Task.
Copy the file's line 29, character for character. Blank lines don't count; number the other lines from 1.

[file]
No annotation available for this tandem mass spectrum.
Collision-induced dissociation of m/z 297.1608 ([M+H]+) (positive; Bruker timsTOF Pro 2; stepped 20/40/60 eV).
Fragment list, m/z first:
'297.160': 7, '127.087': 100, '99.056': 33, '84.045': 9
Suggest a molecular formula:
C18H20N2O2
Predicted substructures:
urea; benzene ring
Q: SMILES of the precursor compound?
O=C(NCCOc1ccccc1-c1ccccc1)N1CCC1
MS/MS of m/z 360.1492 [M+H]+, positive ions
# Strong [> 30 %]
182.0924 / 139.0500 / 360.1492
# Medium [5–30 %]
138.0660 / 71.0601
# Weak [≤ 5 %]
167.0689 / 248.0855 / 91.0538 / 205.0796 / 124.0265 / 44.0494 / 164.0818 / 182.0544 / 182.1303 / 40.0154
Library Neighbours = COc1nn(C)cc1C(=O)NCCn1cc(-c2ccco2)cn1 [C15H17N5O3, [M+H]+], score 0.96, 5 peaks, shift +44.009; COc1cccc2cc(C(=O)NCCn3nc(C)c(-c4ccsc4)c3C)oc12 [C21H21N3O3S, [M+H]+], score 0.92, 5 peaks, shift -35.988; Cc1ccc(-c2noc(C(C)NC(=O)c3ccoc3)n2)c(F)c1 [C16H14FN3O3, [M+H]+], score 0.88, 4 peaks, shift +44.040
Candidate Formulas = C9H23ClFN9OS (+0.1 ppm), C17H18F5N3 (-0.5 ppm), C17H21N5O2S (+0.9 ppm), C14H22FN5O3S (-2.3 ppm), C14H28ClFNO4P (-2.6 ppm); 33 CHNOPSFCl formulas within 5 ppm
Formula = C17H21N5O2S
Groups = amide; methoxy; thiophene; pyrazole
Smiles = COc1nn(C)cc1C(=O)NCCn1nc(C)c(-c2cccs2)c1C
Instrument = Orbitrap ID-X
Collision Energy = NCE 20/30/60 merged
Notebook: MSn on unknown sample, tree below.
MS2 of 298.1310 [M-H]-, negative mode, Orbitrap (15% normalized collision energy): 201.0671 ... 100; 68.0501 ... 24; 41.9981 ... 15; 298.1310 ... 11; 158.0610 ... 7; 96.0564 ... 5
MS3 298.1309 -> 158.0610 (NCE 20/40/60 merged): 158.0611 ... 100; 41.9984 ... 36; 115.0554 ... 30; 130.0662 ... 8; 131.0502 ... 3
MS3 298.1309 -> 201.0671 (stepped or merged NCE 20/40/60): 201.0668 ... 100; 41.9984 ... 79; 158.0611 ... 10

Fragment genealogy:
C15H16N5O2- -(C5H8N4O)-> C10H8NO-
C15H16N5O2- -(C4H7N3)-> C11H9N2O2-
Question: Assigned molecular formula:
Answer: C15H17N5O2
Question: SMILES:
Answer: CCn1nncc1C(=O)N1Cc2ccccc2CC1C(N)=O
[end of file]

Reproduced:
Fragment genealogy: